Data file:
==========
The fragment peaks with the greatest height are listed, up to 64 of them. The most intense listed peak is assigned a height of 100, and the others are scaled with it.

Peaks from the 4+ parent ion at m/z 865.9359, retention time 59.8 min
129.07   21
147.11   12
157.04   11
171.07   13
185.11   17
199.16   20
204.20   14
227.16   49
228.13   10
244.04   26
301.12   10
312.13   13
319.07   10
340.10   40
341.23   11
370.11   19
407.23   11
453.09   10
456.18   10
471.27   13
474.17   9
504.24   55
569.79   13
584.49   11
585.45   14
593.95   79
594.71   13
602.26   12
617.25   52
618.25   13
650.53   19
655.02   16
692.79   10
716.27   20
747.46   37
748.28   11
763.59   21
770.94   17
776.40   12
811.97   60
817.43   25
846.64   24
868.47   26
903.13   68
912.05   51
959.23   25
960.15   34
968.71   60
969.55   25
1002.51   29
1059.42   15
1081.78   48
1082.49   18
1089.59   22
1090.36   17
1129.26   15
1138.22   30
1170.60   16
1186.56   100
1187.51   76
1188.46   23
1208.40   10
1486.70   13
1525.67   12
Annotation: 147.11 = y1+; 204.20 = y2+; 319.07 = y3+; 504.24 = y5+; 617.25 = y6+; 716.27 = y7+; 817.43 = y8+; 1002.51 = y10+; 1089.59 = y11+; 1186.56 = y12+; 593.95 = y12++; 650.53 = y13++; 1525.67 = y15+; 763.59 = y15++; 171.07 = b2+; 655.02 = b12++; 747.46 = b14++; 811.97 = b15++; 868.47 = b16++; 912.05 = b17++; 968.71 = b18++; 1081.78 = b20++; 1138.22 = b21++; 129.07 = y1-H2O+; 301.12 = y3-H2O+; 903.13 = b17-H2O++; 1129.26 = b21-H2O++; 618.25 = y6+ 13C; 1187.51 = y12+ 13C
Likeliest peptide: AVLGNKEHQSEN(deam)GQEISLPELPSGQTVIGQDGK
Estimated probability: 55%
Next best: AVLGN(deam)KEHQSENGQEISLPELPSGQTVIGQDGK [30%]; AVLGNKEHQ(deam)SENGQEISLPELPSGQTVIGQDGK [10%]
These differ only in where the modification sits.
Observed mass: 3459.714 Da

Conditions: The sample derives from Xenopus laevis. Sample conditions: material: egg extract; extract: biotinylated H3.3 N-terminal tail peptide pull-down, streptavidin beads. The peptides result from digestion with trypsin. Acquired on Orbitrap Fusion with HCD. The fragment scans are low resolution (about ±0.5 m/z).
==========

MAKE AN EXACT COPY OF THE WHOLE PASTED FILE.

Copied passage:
The fragment peaks with the greatest height are listed, up to 64 of them. The most intense listed peak is assigned a height of 100, and the others are scaled with it.

Peaks from the 4+ parent ion at m/z 865.9359, retention time 59.8 min
129.07   21
147.11   12
157.04   11
171.07   13
185.11   17
199.16   20
204.20   14
227.16   49
228.13   10
244.04   26
301.12   10
312.13   13
319.07   10
340.10   40
341.23   11
370.11   19
407.23   11
453.09   10
456.18   10
471.27   13
474.17   9
504.24   55
569.79   13
584.49   11
585.45   14
593.95   79
594.71   13
602.26   12
617.25   52
618.25   13
650.53   19
655.02   16
692.79   10
716.27   20
747.46   37
748.28   11
763.59   21
770.94   17
776.40   12
811.97   60
817.43   25
846.64   24
868.47   26
903.13   68
912.05   51
959.23   25
960.15   34
968.71   60
969.55   25
1002.51   29
1059.42   15
1081.78   48
1082.49   18
1089.59   22
1090.36   17
1129.26   15
1138.22   30
1170.60   16
1186.56   100
1187.51   76
1188.46   23
1208.40   10
1486.70   13
1525.67   12
Annotation: 147.11 = y1+; 204.20 = y2+; 319.07 = y3+; 504.24 = y5+; 617.25 = y6+; 716.27 = y7+; 817.43 = y8+; 1002.51 = y10+; 1089.59 = y11+; 1186.56 = y12+; 593.95 = y12++; 650.53 = y13++; 1525.67 = y15+; 763.59 = y15++; 171.07 = b2+; 655.02 = b12++; 747.46 = b14++; 811.97 = b15++; 868.47 = b16++; 912.05 = b17++; 968.71 = b18++; 1081.78 = b20++; 1138.22 = b21++; 129.07 = y1-H2O+; 301.12 = y3-H2O+; 903.13 = b17-H2O++; 1129.26 = b21-H2O++; 618.25 = y6+ 13C; 1187.51 = y12+ 13C
Likeliest peptide: AVLGNKEHQSEN(deam)GQEISLPELPSGQTVIGQDGK
Estimated probability: 55%
Next best: AVLGN(deam)KEHQSENGQEISLPELPSGQTVIGQDGK [30%]; AVLGNKEHQ(deam)SENGQEISLPELPSGQTVIGQDGK [10%]
These differ only in where the modification sits.
Observed mass: 3459.714 Da

Conditions: The sample derives from Xenopus laevis. Sample conditions: material: egg extract; extract: biotinylated H3.3 N-terminal tail peptide pull-down, streptavidin beads. The peptides result from digestion with trypsin. Acquired on Orbitrap Fusion with HCD. The fragment scans are low resolution (about ±0.5 m/z).